From Privilege to Poverty: Reflections from Within via @mrmarkowich

From Privilege to Poverty: Reflections from Within via @mrmarkowich

Over the past 13 years, I have had the unique honor of serving as a full-time educator in elementary, middle, and high schools from “high-performing” suburban to turnaround urban, charter to non-charter, gifted to SpEd, ELL and Newcomer.  In these roles I have learned from students in STEM, technology, math, language arts, science, and social studies. In this post I’d like to share some insights on best practices gained from this lens.


If I had to identify the biggest factor in impacting student success, it would be setting high expectations and BELIEVING ALL STUDENTS are capable of achieving them!  In my third year of teaching I served as a targeted math specialist working with the most underperforming students in the school–all of whom performed below proficiency on the state tests.  By the end of the year, 95% reached proficiency or higher because I first believed they could do it!


Sometimes relationships need to be built OUTSIDE OF class time.  When I accepted a position at a newcomer middle school mid-year, very quickly I realized I wasn’t making progress inside the classroom walls.  It was only after some of my most challenging students saw me smile at them ON THE BASKETBALL COURT that they began to listen to my teaching of math.  The recess yard, lunchroom, before school, after school, and even Saturdays are wonderful opportunities for essential connections to begin!


An easy and essential way to connect with learners is to be authentic: transparent and relevant.  As recent as two weeks ago when my classroom received 3D printers, I informed my students how a week prior I knew nothing about 3D printing; we were going to CO-LEARN together!  Authenticity also refers to pedagogy. While working with struggling learners especially, students have the right to learn content that is relevant and meaningful TO THEM. Current events provide easy entry points to meaningful instruction: from statistics in sports to writing in music to international pen pals in social studies.


When working at a turnaround high school in the Denver Public Schools I was introduced to Restorative Justice, which significantly altered my approach to discipline.  I fell in love with the belief that kids should be kept IN THE CLASSROOM reflecting on their choices and the effect their choices have on themselves and others! Creating a space for heartfelt, non judgemental feedback from both student and teacher in an RA was a game changer, and so simple!  By simply taking turns expressing our intentions and how we felt, my students AND I quickly got past our misconceptions and instantly developed mutual respect.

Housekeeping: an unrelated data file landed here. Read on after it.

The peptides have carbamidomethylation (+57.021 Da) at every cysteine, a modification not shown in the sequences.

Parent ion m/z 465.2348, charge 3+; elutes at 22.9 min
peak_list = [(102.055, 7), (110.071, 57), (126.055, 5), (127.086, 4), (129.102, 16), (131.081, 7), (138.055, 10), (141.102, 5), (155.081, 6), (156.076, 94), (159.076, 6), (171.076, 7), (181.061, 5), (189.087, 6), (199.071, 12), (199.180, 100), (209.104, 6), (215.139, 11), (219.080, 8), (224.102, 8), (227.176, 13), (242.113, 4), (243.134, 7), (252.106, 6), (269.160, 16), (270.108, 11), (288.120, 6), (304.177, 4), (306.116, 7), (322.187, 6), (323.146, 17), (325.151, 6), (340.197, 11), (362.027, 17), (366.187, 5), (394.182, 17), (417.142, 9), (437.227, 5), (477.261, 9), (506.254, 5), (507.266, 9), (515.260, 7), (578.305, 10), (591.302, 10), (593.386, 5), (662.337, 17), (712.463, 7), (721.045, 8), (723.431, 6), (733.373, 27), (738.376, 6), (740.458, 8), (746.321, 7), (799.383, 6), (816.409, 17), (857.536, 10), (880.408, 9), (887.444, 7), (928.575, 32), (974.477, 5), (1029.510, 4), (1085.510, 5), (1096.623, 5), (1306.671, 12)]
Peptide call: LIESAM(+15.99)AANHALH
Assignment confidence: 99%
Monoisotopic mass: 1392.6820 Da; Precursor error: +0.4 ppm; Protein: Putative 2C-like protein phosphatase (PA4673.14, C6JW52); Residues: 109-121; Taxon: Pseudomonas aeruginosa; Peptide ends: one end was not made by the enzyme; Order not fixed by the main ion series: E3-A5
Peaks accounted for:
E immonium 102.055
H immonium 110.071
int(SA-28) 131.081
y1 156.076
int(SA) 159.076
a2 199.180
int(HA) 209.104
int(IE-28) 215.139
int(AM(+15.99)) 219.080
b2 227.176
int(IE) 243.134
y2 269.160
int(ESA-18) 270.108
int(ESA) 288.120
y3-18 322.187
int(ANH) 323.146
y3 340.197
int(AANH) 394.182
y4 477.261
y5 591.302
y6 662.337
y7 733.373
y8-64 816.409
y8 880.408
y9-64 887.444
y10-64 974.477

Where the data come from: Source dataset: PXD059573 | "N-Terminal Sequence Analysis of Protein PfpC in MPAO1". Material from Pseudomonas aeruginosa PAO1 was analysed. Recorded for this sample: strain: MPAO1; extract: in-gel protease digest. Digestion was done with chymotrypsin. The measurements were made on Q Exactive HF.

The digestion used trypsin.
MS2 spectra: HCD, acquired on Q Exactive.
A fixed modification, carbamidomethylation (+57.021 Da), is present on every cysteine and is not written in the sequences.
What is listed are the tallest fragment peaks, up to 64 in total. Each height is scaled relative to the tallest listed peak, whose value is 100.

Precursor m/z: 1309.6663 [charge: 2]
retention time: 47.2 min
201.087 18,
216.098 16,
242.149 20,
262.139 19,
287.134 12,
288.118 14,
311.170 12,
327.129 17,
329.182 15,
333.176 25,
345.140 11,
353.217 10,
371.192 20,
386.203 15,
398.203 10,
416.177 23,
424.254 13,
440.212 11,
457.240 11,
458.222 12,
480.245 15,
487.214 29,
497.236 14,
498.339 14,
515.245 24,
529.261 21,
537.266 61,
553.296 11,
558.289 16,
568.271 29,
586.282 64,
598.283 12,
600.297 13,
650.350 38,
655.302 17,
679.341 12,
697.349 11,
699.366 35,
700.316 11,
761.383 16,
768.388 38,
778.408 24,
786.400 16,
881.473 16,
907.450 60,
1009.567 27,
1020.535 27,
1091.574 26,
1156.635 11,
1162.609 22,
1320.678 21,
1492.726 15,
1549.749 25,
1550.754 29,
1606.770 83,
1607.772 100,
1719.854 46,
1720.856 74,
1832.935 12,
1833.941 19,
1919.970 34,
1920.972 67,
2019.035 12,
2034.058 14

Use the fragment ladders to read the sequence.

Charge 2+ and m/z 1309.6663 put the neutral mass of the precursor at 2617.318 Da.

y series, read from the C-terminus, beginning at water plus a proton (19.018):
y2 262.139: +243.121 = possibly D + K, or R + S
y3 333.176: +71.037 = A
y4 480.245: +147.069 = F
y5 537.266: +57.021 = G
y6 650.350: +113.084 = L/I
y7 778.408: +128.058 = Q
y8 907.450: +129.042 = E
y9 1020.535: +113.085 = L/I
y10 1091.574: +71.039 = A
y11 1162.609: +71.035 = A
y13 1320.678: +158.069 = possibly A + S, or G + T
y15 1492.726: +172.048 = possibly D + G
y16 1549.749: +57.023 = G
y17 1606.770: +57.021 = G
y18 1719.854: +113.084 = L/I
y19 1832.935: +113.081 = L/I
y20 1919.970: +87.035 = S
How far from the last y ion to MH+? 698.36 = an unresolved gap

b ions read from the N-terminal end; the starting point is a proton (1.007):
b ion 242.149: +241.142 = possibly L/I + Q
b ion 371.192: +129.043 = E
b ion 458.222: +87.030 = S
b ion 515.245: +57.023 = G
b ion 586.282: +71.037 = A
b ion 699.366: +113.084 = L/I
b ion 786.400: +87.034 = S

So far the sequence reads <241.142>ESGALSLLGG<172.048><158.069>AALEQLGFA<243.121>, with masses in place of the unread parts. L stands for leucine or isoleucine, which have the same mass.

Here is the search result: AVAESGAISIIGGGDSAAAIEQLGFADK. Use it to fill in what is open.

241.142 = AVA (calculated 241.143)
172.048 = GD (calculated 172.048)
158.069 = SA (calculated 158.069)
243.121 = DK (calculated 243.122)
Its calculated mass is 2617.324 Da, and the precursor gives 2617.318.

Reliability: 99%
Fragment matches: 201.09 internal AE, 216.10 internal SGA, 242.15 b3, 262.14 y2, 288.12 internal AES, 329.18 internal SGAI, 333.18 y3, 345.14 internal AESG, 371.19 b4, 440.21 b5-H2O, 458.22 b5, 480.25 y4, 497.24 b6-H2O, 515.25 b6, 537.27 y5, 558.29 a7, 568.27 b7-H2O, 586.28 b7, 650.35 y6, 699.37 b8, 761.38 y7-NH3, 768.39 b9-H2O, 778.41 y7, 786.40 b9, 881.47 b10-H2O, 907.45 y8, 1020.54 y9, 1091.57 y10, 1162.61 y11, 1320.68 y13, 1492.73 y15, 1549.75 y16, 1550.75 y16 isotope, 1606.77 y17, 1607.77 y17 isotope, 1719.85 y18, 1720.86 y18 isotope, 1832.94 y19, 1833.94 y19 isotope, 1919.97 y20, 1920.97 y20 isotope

Mental Health

I’d like to close with the power of incorporating daily circles at your place of learning.  With the mental health crisis in our schools, specifically the alarming increase in the rates of self-harm and suicides, students need a safe space with a supportive community to process their developing thoughts.  I was introduced to circles at a high school in North Philadelphia. Listening to my students discuss their realities was both heartbreaking AND INSPIRING, and my students looked forward to our time every day. Please find time in your schedule to incorporate circles.  You can start with a simple check-in for just 5 minutes a day where students, if they choose, have an opportunity to express what is on their mind. Thanks for reading!

Jon Markowich is an upper elementary and middle school STEM teacher at Avon Grove Charter School outside of Philadelphia, PA USA.  Stemming from a diverse set of classroom teaching experiences over the past 13 years, he has learned experientially the fact that ALL students are capable of success academically, socially, and emotionally so long as he does his job!  Jon is always looking to collaborate with passionate partners in education including speaking engagements, teaching workshops, partner classrooms, and guest speakers in person and virtually!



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